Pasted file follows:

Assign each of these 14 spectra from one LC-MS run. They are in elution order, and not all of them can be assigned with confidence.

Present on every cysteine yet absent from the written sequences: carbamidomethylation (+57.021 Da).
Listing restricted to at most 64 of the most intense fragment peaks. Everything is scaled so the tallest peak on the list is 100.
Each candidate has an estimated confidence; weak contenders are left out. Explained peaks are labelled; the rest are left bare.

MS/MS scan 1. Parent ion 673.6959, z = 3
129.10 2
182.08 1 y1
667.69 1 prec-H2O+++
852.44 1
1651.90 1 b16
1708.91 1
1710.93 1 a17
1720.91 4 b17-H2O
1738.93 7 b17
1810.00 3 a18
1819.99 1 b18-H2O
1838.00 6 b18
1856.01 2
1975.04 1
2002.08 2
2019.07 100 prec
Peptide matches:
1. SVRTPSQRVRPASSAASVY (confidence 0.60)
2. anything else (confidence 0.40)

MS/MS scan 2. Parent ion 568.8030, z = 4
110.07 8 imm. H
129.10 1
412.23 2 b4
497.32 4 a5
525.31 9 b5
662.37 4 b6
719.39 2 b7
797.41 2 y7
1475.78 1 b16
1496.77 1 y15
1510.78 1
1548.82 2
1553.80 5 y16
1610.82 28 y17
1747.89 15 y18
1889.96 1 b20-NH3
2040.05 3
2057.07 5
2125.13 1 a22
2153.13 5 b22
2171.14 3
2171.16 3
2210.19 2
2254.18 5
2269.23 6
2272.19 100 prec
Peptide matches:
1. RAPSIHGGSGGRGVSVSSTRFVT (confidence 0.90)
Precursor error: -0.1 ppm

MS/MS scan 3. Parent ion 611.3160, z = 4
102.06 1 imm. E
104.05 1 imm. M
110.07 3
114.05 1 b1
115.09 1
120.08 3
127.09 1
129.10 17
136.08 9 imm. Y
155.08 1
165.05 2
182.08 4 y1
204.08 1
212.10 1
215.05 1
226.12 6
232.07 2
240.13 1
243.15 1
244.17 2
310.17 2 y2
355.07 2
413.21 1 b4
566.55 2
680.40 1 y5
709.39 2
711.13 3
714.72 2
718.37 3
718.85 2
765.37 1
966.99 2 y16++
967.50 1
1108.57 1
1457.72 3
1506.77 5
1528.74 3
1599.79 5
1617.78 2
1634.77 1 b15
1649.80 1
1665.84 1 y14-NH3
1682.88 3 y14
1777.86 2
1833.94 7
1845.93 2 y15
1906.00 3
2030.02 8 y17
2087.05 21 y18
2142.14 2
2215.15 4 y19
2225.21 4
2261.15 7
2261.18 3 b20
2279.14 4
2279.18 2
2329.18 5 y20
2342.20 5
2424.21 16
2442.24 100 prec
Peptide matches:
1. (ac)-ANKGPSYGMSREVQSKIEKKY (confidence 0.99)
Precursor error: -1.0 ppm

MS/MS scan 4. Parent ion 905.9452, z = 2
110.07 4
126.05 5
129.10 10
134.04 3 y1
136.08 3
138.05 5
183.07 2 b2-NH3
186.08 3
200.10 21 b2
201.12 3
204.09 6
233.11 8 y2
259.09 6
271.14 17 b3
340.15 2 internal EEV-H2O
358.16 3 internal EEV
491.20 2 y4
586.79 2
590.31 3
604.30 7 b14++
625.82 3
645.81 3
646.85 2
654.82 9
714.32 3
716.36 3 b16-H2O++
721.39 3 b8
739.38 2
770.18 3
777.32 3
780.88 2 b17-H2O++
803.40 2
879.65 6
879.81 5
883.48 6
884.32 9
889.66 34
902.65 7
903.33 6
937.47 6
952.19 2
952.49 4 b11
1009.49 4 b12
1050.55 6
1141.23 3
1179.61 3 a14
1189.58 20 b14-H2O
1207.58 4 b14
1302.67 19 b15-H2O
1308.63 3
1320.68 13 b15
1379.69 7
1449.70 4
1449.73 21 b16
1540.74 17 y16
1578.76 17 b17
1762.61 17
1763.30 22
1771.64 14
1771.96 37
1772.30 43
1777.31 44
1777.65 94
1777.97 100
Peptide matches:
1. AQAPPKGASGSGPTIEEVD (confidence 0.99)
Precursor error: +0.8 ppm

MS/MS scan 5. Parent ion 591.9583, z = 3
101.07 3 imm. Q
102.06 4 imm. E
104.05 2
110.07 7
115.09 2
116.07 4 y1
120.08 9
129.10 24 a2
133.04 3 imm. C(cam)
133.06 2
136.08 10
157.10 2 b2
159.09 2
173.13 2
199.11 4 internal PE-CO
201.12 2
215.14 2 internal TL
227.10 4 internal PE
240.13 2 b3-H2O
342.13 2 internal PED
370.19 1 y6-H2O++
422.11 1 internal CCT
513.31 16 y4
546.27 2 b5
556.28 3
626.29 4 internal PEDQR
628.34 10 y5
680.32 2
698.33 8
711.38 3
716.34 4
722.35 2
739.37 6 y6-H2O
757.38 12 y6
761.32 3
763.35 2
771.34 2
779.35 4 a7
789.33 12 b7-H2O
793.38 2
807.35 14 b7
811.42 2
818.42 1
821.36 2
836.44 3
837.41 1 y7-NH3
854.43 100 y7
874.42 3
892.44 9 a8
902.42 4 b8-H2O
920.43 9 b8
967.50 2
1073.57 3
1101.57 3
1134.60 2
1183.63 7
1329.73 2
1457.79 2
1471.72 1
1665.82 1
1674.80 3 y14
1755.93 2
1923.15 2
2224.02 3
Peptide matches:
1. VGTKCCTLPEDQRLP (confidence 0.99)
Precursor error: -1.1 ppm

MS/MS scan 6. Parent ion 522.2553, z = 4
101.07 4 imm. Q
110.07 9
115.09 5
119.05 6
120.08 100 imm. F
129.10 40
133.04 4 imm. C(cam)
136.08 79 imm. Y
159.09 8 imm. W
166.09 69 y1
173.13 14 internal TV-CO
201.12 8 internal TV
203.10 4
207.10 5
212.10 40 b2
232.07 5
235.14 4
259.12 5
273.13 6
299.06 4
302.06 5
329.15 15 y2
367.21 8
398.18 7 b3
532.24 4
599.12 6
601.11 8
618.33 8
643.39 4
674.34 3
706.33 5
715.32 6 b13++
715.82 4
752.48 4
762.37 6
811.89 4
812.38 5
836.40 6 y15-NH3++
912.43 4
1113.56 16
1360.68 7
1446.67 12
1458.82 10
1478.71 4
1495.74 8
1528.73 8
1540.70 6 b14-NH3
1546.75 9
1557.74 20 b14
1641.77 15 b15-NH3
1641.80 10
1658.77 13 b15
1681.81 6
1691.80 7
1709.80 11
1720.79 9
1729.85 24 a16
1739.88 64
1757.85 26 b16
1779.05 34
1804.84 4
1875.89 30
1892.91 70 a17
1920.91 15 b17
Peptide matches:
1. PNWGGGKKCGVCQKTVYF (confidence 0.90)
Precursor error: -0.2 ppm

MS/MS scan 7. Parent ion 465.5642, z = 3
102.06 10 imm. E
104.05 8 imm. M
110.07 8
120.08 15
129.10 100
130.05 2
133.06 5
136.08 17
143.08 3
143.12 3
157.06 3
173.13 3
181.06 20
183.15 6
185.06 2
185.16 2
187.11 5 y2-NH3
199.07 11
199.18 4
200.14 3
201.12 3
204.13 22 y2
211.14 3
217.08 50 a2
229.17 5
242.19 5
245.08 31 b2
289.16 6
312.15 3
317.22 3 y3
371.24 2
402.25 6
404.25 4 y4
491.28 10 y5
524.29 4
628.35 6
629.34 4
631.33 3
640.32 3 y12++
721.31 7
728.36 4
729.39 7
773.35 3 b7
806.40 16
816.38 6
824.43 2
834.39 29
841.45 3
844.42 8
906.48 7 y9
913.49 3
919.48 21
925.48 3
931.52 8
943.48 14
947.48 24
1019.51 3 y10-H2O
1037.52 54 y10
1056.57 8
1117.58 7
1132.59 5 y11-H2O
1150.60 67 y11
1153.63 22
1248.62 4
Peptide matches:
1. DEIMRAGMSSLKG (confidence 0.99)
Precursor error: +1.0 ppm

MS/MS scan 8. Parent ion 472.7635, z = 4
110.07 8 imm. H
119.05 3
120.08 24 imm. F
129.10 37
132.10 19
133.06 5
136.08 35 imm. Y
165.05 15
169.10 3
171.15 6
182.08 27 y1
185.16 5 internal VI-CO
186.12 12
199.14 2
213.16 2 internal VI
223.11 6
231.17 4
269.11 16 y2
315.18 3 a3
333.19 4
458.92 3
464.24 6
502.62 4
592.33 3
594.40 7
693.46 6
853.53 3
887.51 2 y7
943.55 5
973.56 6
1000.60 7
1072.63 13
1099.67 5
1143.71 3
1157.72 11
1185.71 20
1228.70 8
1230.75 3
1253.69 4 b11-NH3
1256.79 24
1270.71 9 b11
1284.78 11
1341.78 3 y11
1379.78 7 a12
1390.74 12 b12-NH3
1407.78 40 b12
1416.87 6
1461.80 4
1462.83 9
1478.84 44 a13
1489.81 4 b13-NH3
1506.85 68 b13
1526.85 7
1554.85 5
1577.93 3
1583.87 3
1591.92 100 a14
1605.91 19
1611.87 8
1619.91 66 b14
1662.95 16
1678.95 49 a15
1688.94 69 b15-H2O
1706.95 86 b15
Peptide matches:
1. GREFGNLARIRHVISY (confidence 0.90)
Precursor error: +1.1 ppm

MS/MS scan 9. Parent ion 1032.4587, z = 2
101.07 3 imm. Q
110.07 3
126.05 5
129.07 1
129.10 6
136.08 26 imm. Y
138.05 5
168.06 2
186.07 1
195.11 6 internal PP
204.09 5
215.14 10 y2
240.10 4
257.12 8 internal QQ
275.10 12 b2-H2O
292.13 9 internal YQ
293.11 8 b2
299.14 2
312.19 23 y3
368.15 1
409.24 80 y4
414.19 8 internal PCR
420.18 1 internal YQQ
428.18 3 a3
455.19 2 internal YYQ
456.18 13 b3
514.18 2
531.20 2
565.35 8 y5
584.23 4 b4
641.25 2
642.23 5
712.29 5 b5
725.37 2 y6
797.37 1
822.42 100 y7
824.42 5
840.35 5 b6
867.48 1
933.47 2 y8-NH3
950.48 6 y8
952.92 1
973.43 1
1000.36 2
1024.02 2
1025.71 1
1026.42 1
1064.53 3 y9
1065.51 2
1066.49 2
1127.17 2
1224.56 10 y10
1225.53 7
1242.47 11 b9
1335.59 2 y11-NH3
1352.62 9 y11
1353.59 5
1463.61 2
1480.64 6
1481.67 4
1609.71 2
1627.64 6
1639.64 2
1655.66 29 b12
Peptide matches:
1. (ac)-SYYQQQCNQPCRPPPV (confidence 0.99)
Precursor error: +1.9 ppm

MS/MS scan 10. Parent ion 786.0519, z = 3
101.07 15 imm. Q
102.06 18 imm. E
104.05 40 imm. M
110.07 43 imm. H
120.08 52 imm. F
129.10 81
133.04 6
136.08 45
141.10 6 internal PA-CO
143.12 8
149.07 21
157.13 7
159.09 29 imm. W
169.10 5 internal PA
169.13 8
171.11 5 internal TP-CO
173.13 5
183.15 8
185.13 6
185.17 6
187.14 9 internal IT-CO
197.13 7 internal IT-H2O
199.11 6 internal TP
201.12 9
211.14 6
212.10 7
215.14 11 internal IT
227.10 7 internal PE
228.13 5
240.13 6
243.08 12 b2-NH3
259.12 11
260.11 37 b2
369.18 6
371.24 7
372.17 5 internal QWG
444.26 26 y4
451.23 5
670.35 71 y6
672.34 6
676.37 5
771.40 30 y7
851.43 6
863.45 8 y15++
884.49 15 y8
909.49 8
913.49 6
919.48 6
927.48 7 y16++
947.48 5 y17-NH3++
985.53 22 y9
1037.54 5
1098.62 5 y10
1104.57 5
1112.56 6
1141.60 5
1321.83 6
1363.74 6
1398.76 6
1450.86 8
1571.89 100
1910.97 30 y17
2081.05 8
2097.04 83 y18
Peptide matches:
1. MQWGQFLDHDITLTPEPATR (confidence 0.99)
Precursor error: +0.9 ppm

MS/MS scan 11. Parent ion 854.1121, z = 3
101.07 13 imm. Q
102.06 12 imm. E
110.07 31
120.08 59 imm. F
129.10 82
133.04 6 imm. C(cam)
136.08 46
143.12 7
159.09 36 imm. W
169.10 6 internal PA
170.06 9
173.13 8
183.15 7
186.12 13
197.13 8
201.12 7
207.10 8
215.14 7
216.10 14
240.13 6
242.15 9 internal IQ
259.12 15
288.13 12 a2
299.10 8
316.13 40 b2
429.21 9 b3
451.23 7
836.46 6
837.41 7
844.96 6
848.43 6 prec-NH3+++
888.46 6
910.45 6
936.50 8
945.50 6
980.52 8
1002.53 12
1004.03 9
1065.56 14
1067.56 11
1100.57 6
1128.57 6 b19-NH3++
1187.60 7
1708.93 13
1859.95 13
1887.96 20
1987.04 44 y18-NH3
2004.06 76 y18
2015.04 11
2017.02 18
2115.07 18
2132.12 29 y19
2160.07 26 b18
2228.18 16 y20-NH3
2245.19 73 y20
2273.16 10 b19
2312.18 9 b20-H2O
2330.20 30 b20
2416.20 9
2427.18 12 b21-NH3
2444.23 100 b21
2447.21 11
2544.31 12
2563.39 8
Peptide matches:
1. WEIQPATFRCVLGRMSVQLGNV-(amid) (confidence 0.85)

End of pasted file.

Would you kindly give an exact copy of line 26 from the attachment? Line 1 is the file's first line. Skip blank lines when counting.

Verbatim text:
110.07 8 imm. H